Article open access publication

The influence of organic production on food quality – research findings, gaps and future challenges

Journal of the Science of Food and Agriculture, Wiley, ISSN 0022-5142

Volume 94, 13, 2014

DOI:10.1002/jsfa.6578, Dimensions: pub.1035996226, PMID: 24436145,



  1. (1) Warsaw University of Life Sciences Department of Functional Food, Organic Food and Commodities Warszawa Poland
  2. (2) University of Copenhagen, grid.5254.6, KU
  3. (3) Agricultural Research Council, grid.423616.4
  4. (4) University of Kassel, grid.5155.4
  5. (5) University of Palermo, grid.10776.37
  6. (6) Institute of Animal Science, grid.419125.a
  7. (7) Johann Heinrich von Thünen Institute of Organic Farming Trenthorst Germany





Czech Republic




Although several meta-analysis studies have been published comparing the quality of food derived from organic and non-organic origin, it is still not clear if food from organic production per se can guarantee product-related added value to consumers. This paper aims to summarize the status quo in order to identify research gaps and suggest future research challenges. Organic food is described according to a quality model already published. The influence of organic production on food quality is structured in primary production and processing. Furthermore, organic food authentication is discussed. Organic food seems to contain fewer pesticide residues and statistically more selected health-related compounds such as polyphenols in plant products and polyunsaturated fatty acids in milk and meat products, but the health relevance for consumers is not clear yet. Comparing food from organic origin with so called 'conventional' food seems not to be appropriate, because 'conventional' is not defined. In organic food quality research a system approach is needed from which systemic markers can be selected. Research on the impact of processing technologies on the quality according to organic principles seems of high relevance, since most of the food is processed.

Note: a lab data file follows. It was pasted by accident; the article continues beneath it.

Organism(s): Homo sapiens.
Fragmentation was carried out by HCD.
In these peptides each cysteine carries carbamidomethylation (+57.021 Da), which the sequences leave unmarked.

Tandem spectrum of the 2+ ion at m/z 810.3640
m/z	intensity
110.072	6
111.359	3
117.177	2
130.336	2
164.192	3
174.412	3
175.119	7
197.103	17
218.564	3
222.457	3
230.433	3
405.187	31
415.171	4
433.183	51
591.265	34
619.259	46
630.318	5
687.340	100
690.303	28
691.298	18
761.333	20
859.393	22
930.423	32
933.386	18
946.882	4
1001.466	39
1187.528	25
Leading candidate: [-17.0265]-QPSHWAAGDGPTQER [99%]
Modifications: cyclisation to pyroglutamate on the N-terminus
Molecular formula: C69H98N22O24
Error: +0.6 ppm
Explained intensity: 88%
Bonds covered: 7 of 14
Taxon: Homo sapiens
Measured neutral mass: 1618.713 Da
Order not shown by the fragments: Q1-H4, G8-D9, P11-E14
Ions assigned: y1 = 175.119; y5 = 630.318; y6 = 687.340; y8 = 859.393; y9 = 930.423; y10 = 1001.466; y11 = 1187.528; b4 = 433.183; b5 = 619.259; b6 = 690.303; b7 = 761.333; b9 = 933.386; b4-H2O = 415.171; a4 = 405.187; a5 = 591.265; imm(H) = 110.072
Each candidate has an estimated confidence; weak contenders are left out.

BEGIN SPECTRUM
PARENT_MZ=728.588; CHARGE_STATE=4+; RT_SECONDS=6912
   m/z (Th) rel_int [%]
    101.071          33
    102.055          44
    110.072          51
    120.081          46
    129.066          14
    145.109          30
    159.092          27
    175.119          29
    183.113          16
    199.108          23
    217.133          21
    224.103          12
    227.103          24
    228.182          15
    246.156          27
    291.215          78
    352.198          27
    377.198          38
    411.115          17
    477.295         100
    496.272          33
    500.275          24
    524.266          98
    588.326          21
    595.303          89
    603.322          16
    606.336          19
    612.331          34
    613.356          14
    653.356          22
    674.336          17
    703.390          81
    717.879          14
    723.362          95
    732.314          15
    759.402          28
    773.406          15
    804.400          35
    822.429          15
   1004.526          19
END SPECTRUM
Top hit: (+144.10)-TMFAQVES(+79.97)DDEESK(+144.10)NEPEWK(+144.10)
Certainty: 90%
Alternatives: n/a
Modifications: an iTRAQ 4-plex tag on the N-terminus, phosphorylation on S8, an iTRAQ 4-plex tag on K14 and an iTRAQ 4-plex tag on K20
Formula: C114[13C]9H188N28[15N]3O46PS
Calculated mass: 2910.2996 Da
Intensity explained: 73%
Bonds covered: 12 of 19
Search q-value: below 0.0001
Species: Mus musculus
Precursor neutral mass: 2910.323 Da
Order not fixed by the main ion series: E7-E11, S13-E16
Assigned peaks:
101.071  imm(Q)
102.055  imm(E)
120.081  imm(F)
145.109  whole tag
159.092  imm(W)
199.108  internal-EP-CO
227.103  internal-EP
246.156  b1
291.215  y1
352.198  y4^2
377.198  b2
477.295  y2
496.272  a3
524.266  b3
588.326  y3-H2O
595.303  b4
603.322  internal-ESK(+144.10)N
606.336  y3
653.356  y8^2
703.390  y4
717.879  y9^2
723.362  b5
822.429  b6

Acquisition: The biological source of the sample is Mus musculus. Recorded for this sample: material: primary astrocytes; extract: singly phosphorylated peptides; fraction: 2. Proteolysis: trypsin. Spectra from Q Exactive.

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University of Copenhagen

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2014: Unused

Research area: Science & Technology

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2014: Level 1

Research area: Science & Technology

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Times Cited: 14

Field Citation Ratio (FCR): 1.97

Relative Citation ratio (RCR): 0.35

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